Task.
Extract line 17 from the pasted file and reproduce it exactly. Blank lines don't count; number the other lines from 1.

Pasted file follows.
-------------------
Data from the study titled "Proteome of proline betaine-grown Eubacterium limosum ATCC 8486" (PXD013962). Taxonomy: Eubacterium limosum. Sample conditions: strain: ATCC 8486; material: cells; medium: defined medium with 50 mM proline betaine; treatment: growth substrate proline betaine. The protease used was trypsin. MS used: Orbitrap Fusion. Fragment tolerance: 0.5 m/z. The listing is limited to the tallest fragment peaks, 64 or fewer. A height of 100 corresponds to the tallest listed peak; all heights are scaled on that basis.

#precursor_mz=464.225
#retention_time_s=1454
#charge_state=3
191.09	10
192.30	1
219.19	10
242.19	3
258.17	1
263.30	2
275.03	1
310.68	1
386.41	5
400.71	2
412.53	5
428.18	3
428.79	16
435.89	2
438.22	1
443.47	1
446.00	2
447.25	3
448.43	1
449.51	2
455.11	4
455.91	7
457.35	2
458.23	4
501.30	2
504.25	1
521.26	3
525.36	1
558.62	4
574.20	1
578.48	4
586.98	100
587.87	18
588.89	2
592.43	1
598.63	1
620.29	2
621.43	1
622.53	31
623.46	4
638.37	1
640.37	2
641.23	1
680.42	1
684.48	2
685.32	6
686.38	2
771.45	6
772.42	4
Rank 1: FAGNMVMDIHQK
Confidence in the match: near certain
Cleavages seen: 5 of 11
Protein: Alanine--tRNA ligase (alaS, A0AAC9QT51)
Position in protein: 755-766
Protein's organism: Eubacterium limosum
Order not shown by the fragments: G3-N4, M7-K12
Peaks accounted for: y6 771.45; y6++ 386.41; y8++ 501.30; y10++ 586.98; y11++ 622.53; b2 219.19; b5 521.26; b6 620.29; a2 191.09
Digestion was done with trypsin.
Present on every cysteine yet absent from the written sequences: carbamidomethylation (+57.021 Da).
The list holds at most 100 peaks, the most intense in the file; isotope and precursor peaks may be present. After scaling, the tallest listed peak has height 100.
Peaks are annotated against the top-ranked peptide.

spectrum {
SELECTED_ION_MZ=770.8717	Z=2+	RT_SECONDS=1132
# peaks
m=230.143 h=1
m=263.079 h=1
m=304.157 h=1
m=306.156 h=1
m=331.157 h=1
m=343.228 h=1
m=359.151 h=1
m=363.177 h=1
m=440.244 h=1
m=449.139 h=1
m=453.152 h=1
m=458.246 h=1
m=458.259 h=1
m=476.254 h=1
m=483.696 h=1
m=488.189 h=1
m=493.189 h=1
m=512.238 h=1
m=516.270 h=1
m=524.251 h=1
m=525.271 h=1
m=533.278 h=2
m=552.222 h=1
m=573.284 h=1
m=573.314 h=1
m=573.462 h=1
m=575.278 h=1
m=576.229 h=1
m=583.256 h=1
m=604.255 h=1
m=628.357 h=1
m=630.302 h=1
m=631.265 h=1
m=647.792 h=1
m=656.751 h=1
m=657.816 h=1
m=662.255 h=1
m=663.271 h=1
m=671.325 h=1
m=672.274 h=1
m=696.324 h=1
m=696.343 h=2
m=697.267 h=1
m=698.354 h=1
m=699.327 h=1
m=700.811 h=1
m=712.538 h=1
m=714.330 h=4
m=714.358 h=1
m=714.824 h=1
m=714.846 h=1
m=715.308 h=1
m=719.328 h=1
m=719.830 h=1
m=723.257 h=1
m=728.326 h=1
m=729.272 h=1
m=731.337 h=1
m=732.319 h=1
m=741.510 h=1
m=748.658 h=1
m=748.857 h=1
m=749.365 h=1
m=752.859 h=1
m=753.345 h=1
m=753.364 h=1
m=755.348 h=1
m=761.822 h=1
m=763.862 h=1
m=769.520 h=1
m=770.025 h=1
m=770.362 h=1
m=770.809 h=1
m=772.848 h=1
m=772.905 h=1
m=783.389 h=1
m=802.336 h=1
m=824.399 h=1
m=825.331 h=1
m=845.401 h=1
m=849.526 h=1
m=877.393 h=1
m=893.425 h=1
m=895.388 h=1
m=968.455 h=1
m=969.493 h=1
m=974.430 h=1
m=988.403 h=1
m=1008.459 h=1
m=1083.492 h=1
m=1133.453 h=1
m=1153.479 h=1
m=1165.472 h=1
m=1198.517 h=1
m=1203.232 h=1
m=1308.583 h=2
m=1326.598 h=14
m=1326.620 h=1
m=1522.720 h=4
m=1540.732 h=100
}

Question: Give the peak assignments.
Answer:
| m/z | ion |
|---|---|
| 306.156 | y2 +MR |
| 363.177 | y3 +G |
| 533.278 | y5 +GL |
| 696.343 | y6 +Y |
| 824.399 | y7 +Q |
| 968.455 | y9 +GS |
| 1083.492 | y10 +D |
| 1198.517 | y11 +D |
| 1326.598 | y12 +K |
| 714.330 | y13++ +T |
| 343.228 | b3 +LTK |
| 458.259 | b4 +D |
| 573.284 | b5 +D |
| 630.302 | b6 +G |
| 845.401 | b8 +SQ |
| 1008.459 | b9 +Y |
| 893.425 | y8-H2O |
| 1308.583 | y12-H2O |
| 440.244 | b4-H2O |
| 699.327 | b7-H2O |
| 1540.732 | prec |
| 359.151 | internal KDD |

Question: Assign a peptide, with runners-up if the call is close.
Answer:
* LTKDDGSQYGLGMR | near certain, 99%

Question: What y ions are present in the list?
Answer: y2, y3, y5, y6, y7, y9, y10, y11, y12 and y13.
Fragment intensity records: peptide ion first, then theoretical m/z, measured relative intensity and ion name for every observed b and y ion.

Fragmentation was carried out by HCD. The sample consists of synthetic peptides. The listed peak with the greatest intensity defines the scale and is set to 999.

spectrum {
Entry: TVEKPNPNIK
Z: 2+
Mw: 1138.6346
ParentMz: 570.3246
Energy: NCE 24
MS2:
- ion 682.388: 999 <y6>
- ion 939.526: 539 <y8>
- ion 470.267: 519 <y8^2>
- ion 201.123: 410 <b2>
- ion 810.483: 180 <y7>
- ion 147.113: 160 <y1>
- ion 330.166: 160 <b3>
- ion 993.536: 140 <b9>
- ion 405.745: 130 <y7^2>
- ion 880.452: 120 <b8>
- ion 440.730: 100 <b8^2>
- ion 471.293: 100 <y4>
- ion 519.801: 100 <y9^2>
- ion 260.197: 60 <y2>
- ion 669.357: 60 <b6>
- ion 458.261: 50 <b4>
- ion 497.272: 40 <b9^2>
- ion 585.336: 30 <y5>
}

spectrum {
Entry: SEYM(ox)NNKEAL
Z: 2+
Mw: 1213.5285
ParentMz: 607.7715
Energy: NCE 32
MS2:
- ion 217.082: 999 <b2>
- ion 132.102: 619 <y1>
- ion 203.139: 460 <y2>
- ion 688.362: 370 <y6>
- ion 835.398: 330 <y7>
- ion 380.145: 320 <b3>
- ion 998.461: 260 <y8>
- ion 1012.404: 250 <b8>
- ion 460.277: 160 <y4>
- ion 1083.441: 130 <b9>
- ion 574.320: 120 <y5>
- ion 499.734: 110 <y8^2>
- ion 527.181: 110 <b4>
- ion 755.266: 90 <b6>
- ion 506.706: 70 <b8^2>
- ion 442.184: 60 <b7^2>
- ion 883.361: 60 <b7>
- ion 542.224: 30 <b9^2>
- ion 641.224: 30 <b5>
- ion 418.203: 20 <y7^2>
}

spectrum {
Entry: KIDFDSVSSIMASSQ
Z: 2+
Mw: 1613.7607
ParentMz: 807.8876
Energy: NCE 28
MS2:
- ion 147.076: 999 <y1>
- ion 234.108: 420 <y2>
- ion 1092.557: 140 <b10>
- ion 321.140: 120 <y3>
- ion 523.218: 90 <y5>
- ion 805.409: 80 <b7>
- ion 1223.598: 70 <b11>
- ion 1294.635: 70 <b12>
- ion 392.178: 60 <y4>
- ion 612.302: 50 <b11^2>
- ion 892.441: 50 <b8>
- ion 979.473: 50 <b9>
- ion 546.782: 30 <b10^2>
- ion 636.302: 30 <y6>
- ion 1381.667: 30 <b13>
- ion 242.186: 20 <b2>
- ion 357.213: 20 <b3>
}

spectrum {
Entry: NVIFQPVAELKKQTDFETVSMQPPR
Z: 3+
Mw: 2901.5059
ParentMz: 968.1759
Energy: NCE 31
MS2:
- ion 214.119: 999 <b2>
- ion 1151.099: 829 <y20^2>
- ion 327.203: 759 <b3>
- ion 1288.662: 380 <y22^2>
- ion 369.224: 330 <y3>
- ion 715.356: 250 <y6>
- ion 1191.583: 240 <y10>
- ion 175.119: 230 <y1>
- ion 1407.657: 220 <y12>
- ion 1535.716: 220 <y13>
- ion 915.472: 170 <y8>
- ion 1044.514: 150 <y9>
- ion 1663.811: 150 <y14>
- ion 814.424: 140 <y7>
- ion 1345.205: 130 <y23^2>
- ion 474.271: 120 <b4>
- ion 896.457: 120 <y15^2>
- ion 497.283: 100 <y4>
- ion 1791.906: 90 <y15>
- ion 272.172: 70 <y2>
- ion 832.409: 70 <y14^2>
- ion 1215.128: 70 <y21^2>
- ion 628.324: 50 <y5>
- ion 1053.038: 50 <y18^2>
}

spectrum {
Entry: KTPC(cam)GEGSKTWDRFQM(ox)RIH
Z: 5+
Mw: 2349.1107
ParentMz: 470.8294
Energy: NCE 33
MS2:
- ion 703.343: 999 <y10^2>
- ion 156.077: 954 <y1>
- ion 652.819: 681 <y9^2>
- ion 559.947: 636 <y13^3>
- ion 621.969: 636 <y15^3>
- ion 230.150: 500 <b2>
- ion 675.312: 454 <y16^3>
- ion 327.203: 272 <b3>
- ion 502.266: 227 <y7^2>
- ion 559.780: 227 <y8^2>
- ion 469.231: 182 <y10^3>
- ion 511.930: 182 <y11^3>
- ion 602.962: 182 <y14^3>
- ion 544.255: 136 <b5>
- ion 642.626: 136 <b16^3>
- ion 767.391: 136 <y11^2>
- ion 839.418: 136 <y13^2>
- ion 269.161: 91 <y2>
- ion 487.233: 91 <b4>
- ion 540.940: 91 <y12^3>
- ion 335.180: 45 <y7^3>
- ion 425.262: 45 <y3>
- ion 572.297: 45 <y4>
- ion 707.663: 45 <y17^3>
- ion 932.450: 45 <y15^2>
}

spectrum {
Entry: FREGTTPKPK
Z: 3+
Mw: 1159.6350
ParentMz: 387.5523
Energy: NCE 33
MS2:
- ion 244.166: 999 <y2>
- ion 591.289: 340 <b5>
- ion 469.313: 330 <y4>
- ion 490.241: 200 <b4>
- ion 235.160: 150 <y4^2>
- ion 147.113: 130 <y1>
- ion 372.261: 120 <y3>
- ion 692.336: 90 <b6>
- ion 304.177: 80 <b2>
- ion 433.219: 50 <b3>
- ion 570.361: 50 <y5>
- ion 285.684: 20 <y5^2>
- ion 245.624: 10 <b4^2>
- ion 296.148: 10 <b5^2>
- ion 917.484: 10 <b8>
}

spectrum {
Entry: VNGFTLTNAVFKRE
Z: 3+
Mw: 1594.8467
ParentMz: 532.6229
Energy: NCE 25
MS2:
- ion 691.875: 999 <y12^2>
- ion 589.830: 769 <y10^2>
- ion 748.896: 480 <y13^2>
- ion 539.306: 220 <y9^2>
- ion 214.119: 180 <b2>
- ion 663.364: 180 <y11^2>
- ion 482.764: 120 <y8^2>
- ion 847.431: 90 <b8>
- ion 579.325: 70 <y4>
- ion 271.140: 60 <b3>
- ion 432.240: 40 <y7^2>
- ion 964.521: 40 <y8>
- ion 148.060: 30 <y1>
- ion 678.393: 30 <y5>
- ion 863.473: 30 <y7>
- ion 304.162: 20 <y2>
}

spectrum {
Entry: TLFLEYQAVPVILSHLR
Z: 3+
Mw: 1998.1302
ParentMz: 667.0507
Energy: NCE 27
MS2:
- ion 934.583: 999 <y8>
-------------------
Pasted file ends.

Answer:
428.79	16